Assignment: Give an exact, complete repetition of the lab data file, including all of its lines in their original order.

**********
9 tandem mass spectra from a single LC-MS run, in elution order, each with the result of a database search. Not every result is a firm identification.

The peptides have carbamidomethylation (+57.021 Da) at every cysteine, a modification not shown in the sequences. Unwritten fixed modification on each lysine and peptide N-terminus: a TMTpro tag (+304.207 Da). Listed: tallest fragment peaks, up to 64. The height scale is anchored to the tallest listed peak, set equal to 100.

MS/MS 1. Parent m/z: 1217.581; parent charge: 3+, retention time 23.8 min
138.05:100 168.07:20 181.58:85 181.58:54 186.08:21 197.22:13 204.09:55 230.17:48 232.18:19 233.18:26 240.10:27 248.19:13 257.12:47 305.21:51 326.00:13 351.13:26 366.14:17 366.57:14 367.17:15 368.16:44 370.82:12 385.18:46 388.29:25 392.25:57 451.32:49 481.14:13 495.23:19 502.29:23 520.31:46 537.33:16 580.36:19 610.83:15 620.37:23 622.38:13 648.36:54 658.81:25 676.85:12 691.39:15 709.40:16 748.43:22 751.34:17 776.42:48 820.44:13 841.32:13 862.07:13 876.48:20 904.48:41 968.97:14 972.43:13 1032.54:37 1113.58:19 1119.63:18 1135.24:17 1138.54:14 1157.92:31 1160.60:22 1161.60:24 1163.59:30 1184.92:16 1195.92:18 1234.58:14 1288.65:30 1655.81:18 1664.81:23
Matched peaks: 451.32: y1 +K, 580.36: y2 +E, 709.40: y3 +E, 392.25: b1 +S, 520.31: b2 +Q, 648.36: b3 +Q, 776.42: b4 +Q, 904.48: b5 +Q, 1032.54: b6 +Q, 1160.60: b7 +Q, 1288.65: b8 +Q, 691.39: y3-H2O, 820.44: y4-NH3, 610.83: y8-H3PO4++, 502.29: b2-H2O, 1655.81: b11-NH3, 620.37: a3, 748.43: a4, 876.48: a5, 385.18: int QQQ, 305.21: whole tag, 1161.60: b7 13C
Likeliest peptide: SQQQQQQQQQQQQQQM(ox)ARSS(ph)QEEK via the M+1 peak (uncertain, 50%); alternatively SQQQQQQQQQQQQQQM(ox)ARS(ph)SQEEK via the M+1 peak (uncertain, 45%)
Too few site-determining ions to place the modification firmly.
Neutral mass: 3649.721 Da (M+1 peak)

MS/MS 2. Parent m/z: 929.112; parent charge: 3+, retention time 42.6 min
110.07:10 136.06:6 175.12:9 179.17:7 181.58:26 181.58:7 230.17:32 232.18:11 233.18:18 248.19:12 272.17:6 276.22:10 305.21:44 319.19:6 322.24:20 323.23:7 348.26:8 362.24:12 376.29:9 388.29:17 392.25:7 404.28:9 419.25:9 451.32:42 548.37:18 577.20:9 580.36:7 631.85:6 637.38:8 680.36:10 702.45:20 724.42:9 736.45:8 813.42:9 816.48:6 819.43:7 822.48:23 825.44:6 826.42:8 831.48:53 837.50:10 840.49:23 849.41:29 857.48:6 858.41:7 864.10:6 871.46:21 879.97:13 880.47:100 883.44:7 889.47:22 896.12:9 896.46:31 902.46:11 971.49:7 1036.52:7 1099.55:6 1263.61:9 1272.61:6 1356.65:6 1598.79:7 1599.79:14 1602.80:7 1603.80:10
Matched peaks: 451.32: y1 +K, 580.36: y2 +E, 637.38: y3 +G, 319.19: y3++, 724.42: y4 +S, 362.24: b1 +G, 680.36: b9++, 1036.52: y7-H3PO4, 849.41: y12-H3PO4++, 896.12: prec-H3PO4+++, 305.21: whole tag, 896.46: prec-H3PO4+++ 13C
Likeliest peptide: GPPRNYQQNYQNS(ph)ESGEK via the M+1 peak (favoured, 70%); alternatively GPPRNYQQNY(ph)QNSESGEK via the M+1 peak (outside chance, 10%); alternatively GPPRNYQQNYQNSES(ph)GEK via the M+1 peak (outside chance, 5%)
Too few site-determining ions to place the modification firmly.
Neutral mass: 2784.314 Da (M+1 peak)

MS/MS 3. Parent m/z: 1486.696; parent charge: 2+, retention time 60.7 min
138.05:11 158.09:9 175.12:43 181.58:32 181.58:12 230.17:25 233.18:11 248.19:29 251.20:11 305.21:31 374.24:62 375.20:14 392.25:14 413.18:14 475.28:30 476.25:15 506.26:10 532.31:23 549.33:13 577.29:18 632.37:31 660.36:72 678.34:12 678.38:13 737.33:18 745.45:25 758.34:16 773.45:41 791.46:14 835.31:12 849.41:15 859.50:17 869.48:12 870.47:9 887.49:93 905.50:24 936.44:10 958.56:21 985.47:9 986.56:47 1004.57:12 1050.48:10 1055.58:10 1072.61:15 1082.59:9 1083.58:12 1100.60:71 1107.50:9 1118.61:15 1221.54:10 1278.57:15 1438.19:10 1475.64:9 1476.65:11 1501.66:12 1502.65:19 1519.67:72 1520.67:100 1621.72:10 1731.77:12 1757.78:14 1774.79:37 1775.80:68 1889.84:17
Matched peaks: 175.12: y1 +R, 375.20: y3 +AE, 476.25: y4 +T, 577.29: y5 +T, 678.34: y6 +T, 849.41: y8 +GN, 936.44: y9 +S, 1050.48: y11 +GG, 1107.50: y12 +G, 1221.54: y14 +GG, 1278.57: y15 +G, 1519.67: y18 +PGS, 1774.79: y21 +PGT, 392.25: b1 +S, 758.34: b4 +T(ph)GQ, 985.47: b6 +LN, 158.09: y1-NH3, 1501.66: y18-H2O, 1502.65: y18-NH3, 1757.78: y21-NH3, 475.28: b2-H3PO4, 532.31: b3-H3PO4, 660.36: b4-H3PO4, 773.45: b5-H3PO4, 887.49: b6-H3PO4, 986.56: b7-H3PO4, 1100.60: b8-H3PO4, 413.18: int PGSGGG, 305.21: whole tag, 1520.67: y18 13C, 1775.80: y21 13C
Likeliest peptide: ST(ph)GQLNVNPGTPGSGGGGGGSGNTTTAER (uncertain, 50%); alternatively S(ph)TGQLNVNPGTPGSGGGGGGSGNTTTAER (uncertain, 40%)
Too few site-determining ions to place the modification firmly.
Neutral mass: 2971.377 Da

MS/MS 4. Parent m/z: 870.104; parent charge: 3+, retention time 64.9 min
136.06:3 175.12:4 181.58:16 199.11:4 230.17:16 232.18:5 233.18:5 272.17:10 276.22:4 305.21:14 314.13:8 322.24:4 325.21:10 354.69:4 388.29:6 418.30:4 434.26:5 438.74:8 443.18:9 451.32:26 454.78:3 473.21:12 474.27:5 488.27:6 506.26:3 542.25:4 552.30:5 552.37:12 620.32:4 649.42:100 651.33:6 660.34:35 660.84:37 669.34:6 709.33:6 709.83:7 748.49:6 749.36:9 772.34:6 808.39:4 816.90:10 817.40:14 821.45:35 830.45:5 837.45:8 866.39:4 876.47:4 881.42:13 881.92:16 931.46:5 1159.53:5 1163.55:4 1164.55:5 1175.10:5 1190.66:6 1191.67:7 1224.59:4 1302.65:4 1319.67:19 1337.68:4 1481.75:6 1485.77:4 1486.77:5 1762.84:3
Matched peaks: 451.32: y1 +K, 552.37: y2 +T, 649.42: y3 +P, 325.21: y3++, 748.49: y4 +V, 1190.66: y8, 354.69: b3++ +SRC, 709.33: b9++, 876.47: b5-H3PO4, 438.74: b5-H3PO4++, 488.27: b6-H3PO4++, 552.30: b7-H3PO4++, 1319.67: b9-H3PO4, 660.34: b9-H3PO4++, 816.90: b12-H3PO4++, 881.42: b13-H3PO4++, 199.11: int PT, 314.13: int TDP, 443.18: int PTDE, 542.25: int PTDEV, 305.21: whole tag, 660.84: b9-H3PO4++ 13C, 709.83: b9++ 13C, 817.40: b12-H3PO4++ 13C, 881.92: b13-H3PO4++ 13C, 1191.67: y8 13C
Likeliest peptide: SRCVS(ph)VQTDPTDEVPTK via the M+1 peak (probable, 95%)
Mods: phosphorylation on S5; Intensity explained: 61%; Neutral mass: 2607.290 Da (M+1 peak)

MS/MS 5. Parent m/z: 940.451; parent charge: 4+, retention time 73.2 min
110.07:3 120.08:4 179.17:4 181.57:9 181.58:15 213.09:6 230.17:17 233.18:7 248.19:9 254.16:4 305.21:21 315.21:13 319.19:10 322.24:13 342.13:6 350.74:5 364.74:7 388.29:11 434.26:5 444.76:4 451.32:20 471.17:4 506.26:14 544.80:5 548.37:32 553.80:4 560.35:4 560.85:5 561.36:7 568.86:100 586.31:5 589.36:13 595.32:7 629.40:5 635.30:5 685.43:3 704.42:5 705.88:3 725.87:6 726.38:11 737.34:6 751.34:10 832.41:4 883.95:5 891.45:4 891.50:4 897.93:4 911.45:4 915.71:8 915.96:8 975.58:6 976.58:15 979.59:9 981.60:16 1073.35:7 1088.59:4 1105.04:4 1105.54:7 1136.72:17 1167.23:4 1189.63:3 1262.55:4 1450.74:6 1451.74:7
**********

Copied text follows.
9 tandem mass spectra from a single LC-MS run, in elution order, each with the result of a database search. Not every result is a firm identification.

The peptides have carbamidomethylation (+57.021 Da) at every cysteine, a modification not shown in the sequences. Unwritten fixed modification on each lysine and peptide N-terminus: a TMTpro tag (+304.207 Da). Listed: tallest fragment peaks, up to 64. The height scale is anchored to the tallest listed peak, set equal to 100.

MS/MS 1. Parent m/z: 1217.581; parent charge: 3+, retention time 23.8 min
138.05:100 168.07:20 181.58:85 181.58:54 186.08:21 197.22:13 204.09:55 230.17:48 232.18:19 233.18:26 240.10:27 248.19:13 257.12:47 305.21:51 326.00:13 351.13:26 366.14:17 366.57:14 367.17:15 368.16:44 370.82:12 385.18:46 388.29:25 392.25:57 451.32:49 481.14:13 495.23:19 502.29:23 520.31:46 537.33:16 580.36:19 610.83:15 620.37:23 622.38:13 648.36:54 658.81:25 676.85:12 691.39:15 709.40:16 748.43:22 751.34:17 776.42:48 820.44:13 841.32:13 862.07:13 876.48:20 904.48:41 968.97:14 972.43:13 1032.54:37 1113.58:19 1119.63:18 1135.24:17 1138.54:14 1157.92:31 1160.60:22 1161.60:24 1163.59:30 1184.92:16 1195.92:18 1234.58:14 1288.65:30 1655.81:18 1664.81:23
Matched peaks: 451.32: y1 +K, 580.36: y2 +E, 709.40: y3 +E, 392.25: b1 +S, 520.31: b2 +Q, 648.36: b3 +Q, 776.42: b4 +Q, 904.48: b5 +Q, 1032.54: b6 +Q, 1160.60: b7 +Q, 1288.65: b8 +Q, 691.39: y3-H2O, 820.44: y4-NH3, 610.83: y8-H3PO4++, 502.29: b2-H2O, 1655.81: b11-NH3, 620.37: a3, 748.43: a4, 876.48: a5, 385.18: int QQQ, 305.21: whole tag, 1161.60: b7 13C
Likeliest peptide: SQQQQQQQQQQQQQQM(ox)ARSS(ph)QEEK via the M+1 peak (uncertain, 50%); alternatively SQQQQQQQQQQQQQQM(ox)ARS(ph)SQEEK via the M+1 peak (uncertain, 45%)
Too few site-determining ions to place the modification firmly.
Neutral mass: 3649.721 Da (M+1 peak)

MS/MS 2. Parent m/z: 929.112; parent charge: 3+, retention time 42.6 min
110.07:10 136.06:6 175.12:9 179.17:7 181.58:26 181.58:7 230.17:32 232.18:11 233.18:18 248.19:12 272.17:6 276.22:10 305.21:44 319.19:6 322.24:20 323.23:7 348.26:8 362.24:12 376.29:9 388.29:17 392.25:7 404.28:9 419.25:9 451.32:42 548.37:18 577.20:9 580.36:7 631.85:6 637.38:8 680.36:10 702.45:20 724.42:9 736.45:8 813.42:9 816.48:6 819.43:7 822.48:23 825.44:6 826.42:8 831.48:53 837.50:10 840.49:23 849.41:29 857.48:6 858.41:7 864.10:6 871.46:21 879.97:13 880.47:100 883.44:7 889.47:22 896.12:9 896.46:31 902.46:11 971.49:7 1036.52:7 1099.55:6 1263.61:9 1272.61:6 1356.65:6 1598.79:7 1599.79:14 1602.80:7 1603.80:10
Matched peaks: 451.32: y1 +K, 580.36: y2 +E, 637.38: y3 +G, 319.19: y3++, 724.42: y4 +S, 362.24: b1 +G, 680.36: b9++, 1036.52: y7-H3PO4, 849.41: y12-H3PO4++, 896.12: prec-H3PO4+++, 305.21: whole tag, 896.46: prec-H3PO4+++ 13C
Likeliest peptide: GPPRNYQQNYQNS(ph)ESGEK via the M+1 peak (favoured, 70%); alternatively GPPRNYQQNY(ph)QNSESGEK via the M+1 peak (outside chance, 10%); alternatively GPPRNYQQNYQNSES(ph)GEK via the M+1 peak (outside chance, 5%)
Too few site-determining ions to place the modification firmly.
Neutral mass: 2784.314 Da (M+1 peak)

MS/MS 3. Parent m/z: 1486.696; parent charge: 2+, retention time 60.7 min
138.05:11 158.09:9 175.12:43 181.58:32 181.58:12 230.17:25 233.18:11 248.19:29 251.20:11 305.21:31 374.24:62 375.20:14 392.25:14 413.18:14 475.28:30 476.25:15 506.26:10 532.31:23 549.33:13 577.29:18 632.37:31 660.36:72 678.34:12 678.38:13 737.33:18 745.45:25 758.34:16 773.45:41 791.46:14 835.31:12 849.41:15 859.50:17 869.48:12 870.47:9 887.49:93 905.50:24 936.44:10 958.56:21 985.47:9 986.56:47 1004.57:12 1050.48:10 1055.58:10 1072.61:15 1082.59:9 1083.58:12 1100.60:71 1107.50:9 1118.61:15 1221.54:10 1278.57:15 1438.19:10 1475.64:9 1476.65:11 1501.66:12 1502.65:19 1519.67:72 1520.67:100 1621.72:10 1731.77:12 1757.78:14 1774.79:37 1775.80:68 1889.84:17
Matched peaks: 175.12: y1 +R, 375.20: y3 +AE, 476.25: y4 +T, 577.29: y5 +T, 678.34: y6 +T, 849.41: y8 +GN, 936.44: y9 +S, 1050.48: y11 +GG, 1107.50: y12 +G, 1221.54: y14 +GG, 1278.57: y15 +G, 1519.67: y18 +PGS, 1774.79: y21 +PGT, 392.25: b1 +S, 758.34: b4 +T(ph)GQ, 985.47: b6 +LN, 158.09: y1-NH3, 1501.66: y18-H2O, 1502.65: y18-NH3, 1757.78: y21-NH3, 475.28: b2-H3PO4, 532.31: b3-H3PO4, 660.36: b4-H3PO4, 773.45: b5-H3PO4, 887.49: b6-H3PO4, 986.56: b7-H3PO4, 1100.60: b8-H3PO4, 413.18: int PGSGGG, 305.21: whole tag, 1520.67: y18 13C, 1775.80: y21 13C
Likeliest peptide: ST(ph)GQLNVNPGTPGSGGGGGGSGNTTTAER (uncertain, 50%); alternatively S(ph)TGQLNVNPGTPGSGGGGGGSGNTTTAER (uncertain, 40%)
Too few site-determining ions to place the modification firmly.
Neutral mass: 2971.377 Da

MS/MS 4. Parent m/z: 870.104; parent charge: 3+, retention time 64.9 min
136.06:3 175.12:4 181.58:16 199.11:4 230.17:16 232.18:5 233.18:5 272.17:10 276.22:4 305.21:14 314.13:8 322.24:4 325.21:10 354.69:4 388.29:6 418.30:4 434.26:5 438.74:8 443.18:9 451.32:26 454.78:3 473.21:12 474.27:5 488.27:6 506.26:3 542.25:4 552.30:5 552.37:12 620.32:4 649.42:100 651.33:6 660.34:35 660.84:37 669.34:6 709.33:6 709.83:7 748.49:6 749.36:9 772.34:6 808.39:4 816.90:10 817.40:14 821.45:35 830.45:5 837.45:8 866.39:4 876.47:4 881.42:13 881.92:16 931.46:5 1159.53:5 1163.55:4 1164.55:5 1175.10:5 1190.66:6 1191.67:7 1224.59:4 1302.65:4 1319.67:19 1337.68:4 1481.75:6 1485.77:4 1486.77:5 1762.84:3
Matched peaks: 451.32: y1 +K, 552.37: y2 +T, 649.42: y3 +P, 325.21: y3++, 748.49: y4 +V, 1190.66: y8, 354.69: b3++ +SRC, 709.33: b9++, 876.47: b5-H3PO4, 438.74: b5-H3PO4++, 488.27: b6-H3PO4++, 552.30: b7-H3PO4++, 1319.67: b9-H3PO4, 660.34: b9-H3PO4++, 816.90: b12-H3PO4++, 881.42: b13-H3PO4++, 199.11: int PT, 314.13: int TDP, 443.18: int PTDE, 542.25: int PTDEV, 305.21: whole tag, 660.84: b9-H3PO4++ 13C, 709.83: b9++ 13C, 817.40: b12-H3PO4++ 13C, 881.92: b13-H3PO4++ 13C, 1191.67: y8 13C
Likeliest peptide: SRCVS(ph)VQTDPTDEVPTK via the M+1 peak (probable, 95%)
Mods: phosphorylation on S5; Intensity explained: 61%; Neutral mass: 2607.290 Da (M+1 peak)

MS/MS 5. Parent m/z: 940.451; parent charge: 4+, retention time 73.2 min
110.07:3 120.08:4 179.17:4 181.57:9 181.58:15 213.09:6 230.17:17 233.18:7 248.19:9 254.16:4 305.21:21 315.21:13 319.19:10 322.24:13 342.13:6 350.74:5 364.74:7 388.29:11 434.26:5 444.76:4 451.32:20 471.17:4 506.26:14 544.80:5 548.37:32 553.80:4 560.35:4 560.85:5 561.36:7 568.86:100 586.31:5 589.36:13 595.32:7 629.40:5 635.30:5 685.43:3 704.42:5 705.88:3 725.87:6 726.38:11 737.34:6 751.34:10 832.41:4 883.95:5 891.45:4 891.50:4 897.93:4 911.45:4 915.71:8 915.96:8 975.58:6 976.58:15 979.59:9 981.60:16 1073.35:7 1088.59:4 1105.04:4 1105.54:7 1136.72:17 1167.23:4 1189.63:3 1262.55:4 1450.74:6 1451.74:7